The Android browser's design isolates some types of vulnerability. For example, earlier this year, ISE's Miller approached the Android team with a suspected browser vulnerability: a malicious MP3 file that potentially could execute code. According to Cannings, this is not actually a browser vulnerability, because the Android browser hands off such files to a separate, sandboxed program -- in this case to the media player that's part of the Android multimedia subsystem developed by PacketVideo. The malicious MP3 file "can only affect what the media server can do -- read and write certain types of files," he says.
An emerging security standard, called extended validation certificates for SSL, is making its way into desktop and more slowly into mobile browsers, as an antiphishing mechanism. These extended certificates provide users with color-coded alerts to confirm that an SSL-protected Web site is a valid site or a known or possible phishing site. Microsoft's mobile Internet Explorer is one of the few mobile browsers that currently support this, according to Miguel Myhrer, wireless network lead with Accenture's mobile communications division.
Phishing is an example of how even mobile browsers with well-designed security can be subverted, as are their desktop cousins, by users who are ignorant or careless regarding safe browsing. Enterprises can tackle this by combining effective mobile device and application management with appropriate mobile security and user policies, and with user education and training.
Make it manageable
Increasingly, the browser may become one of the most important mobile applications to be monitored, configured and managed.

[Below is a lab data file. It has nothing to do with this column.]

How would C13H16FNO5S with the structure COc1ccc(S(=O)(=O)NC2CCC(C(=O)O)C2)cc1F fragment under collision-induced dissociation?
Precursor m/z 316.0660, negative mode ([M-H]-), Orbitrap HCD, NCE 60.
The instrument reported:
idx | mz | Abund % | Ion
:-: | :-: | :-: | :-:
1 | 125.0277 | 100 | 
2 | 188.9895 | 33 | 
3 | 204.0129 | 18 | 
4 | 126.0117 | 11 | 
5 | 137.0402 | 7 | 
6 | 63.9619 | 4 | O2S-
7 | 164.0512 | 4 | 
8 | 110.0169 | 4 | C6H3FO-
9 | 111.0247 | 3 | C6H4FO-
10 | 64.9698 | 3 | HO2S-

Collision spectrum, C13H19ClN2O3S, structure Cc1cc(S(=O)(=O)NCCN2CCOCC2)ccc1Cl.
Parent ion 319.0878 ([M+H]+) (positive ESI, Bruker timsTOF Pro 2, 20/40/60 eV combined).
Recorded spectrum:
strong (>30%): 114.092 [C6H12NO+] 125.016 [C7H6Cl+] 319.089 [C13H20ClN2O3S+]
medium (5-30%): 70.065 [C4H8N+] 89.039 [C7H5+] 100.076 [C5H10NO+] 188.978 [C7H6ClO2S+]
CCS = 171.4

"Device management gives you the means to diagnose, interrogate, and modify settings on a handset," Accenture's Myhrer says.
Effective device management means being able to control file downloads, to clear device caches, sandbox data, deploy antivirus packages, enforce mobile VPN usage and so on. Tools range from Microsoft's System Center Mobile Device Manager 2008, to Research in Motion's expanded management features in the upcoming BlackBerry Enterprise Server 5.0, to third-party applications from Sybase iAnywhere's Afaria as well as from F-Secure, McAfee, Symantec, Tangoe, and Trend Micro.
With effective device management in place, "you have the ability to apply remotely [software] patches and updates as vulnerabilities are identified," says Chris Saint-Amanat, mobile application architect with Enterprise Mobile. "And you have the ability for Internet access to be proxied via VPN to the enterprise Web proxy servers." An advantage with Window Mobile 6.1, he says, is that this VPN connection is active all the time.
One key issue about mobile software patching is who is creating the patch and the process for doing so. With mobile devices, there can be multiple players: the operating system vendor, the device maker, the carrier. An operating system patch may not come directly to the enterprise, but go through a handset maker, and then have to be tested by the carrier.
Network World is an InfoWorld affiliate